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METHODS article

Front. Cell Dev. Biol., 08 August 2022
Sec. Cell Growth and Division
Volume 10 - 2022 |

A versatile enhanced freeze-substitution protocol for volume electron microscopy

  • 1Donald Danforth Plant Science Center, Saint Louis, MO, United States
  • 2Center for Molecular Microscopy, Center for Cancer Research, National Cancer Institute, National Institutes of Health, Bethesda, MD, United States
  • 3Cancer Research Technology Program, Frederick National Laboratory for Cancer Research, Frederick, MD, United States
  • 4Division of Plant Science and Technology, University of Missouri–Columbia, Columbia, MO, United States
  • 5Advanced Bioimaging Laboratory, Donald Danforth Plant Science Center, Saint Louis, MO, United States

Volume electron microscopy, a powerful approach to generate large three-dimensional cell and tissue volumes at electron microscopy resolutions, is rapidly becoming a routine tool for understanding fundamental and applied biological questions. One of the enabling factors for its adoption has been the development of conventional fixation protocols with improved heavy metal staining. However, freeze-substitution with organic solvent-based fixation and staining has not realized the same level of benefit. Here, we report a straightforward approach including osmium tetroxide, acetone and up to 3% water substitution fluid (compatible with traditional or fast freeze-substitution protocols), warm-up and transition from organic solvent to aqueous 2% osmium tetroxide. Once fully hydrated, samples were processed in aqueous based potassium ferrocyanide, thiocarbohydrazide, osmium tetroxide, uranyl acetate and lead acetate before resin infiltration and polymerization. We observed a consistent and substantial increase in heavy metal staining across diverse and difficult-to-fix test organisms and tissue types, including plant tissues (Hordeum vulgare), nematode (Caenorhabditis elegans) and yeast (Saccharomyces cerevisiae). Our approach opens new possibilities to combine the benefits of cryo-preservation with enhanced contrast for volume electron microscopy in diverse organisms.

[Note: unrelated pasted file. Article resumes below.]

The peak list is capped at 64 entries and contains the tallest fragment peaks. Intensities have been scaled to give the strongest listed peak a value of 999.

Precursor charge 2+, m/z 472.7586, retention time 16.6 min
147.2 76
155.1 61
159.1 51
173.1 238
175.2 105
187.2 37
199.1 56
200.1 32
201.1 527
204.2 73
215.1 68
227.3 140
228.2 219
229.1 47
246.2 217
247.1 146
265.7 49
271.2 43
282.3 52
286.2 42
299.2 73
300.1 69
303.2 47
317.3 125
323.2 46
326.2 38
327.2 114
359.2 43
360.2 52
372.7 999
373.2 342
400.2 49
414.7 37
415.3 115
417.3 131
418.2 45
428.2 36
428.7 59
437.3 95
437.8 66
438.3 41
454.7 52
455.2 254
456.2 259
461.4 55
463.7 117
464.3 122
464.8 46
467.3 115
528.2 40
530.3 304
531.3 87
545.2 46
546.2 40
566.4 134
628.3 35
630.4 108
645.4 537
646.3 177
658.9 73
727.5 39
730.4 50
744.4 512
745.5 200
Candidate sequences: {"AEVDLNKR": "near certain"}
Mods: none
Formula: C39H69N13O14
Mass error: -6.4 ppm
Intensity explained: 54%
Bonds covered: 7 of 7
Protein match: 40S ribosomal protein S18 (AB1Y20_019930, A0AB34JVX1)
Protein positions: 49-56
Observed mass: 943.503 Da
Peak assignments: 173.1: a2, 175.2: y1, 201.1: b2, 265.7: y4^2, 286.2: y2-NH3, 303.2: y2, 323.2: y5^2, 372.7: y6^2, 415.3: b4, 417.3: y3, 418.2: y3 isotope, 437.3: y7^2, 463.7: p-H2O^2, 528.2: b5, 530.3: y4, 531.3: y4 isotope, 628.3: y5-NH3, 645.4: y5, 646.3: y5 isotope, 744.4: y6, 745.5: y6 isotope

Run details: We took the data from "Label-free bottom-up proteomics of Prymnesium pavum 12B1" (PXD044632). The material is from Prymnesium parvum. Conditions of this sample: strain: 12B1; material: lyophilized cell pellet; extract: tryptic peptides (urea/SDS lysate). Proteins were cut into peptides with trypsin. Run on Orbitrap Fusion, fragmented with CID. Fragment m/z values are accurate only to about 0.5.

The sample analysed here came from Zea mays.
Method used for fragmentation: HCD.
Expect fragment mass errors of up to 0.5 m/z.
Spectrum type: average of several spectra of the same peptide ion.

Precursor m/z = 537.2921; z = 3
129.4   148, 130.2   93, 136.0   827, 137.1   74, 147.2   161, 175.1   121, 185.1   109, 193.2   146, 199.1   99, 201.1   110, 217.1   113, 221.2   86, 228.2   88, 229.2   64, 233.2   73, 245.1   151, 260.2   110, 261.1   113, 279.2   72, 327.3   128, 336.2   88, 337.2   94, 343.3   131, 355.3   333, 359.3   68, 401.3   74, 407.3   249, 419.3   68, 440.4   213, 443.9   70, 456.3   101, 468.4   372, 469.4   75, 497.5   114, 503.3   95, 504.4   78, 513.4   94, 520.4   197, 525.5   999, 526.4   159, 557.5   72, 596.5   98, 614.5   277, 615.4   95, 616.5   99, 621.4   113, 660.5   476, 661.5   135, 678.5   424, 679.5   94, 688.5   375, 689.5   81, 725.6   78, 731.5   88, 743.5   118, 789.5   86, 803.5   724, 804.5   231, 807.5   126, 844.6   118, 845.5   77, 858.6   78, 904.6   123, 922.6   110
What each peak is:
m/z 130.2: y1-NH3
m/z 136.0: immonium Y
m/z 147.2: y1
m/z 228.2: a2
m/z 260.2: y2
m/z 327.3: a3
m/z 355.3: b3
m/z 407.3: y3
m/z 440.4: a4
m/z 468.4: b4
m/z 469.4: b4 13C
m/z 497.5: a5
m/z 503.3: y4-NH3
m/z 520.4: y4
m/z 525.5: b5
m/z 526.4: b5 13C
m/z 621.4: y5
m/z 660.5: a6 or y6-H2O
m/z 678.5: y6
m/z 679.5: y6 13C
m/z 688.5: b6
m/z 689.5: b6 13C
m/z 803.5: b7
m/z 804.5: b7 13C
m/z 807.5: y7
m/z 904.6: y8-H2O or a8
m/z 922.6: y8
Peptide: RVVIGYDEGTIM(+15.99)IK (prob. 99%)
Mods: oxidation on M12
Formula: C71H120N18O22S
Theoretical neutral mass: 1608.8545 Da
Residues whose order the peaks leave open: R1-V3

A number of three-dimensional (3D) approaches have been developed that enable intermediate and high-resolution imaging of cells and tissues, each with their own merits and limitations (Watanabe et al., 2014; Collman et al., 2015; Mahamid et al., 2015; Sydor et al., 2015; Hoffman et al., 2020; Otegui, 2020; Wu et al., 2020). Volume electron microscopy (vEM), is particularly suitable when the collection of nanometer scale data from relatively large samples (100–1000 s of um3) and 100–1000 s of serial sections of resin embedded specimen is required (Titze and Genoud, 2016). This can be achieved by generating consecutive sections arranged in arrays on a substrate, termed array tomography (AT) (Mendenhall, Kuwajima and Harris, 2017; Smith, 2018) or by the serial removal of a thin surface layer and imaging the exposed block-face (Narayan et al., 2014; Guérin et al., 2019; Lippens et al., 2019). With AT, sections cut into ribbons and attached to a surface, post-stained with heavy metals and rendered conductive, allows many traditional fixation/staining protocols as well as affinity probe labeling for correlative microscopy. For serial block-face imaging, an in-chamber ultramicrotome repeatedly shaves the resin surface using a diamond knife and is known as serial block-face scanning electron microscopy (SBF-SEM) (Denk and Horstmann, 2004). Alternatively, a focused ion beam “mills” the resin surface, termed focused ion beam scanning electron microscopy (FIB-SEM) (Narayan and Subramaniam, 2015). Both SBF-SEM or FIB-SEM rely on heavy metal-induced backscatter electrons to generate image contrast, and all metal staining steps of the bulk sample must be performed “en bloc,” prior to resin infiltration and polymerization. Furthermore, image quality (signal-to-noise), structure, resolution and sample conductivity are highly dependent upon the levels of metal staining of the sample constituents. Arguably, one of the significant technical advances that helped propel the adoption of SBF-SEM for volume electron microscopy (vEM) studies was the amplification of metal staining via osmium-thiocarbohydrazide-osmium (OTO), often with potassium ferrocyanide, lead and uranium salts (Deerinck et al., 2018).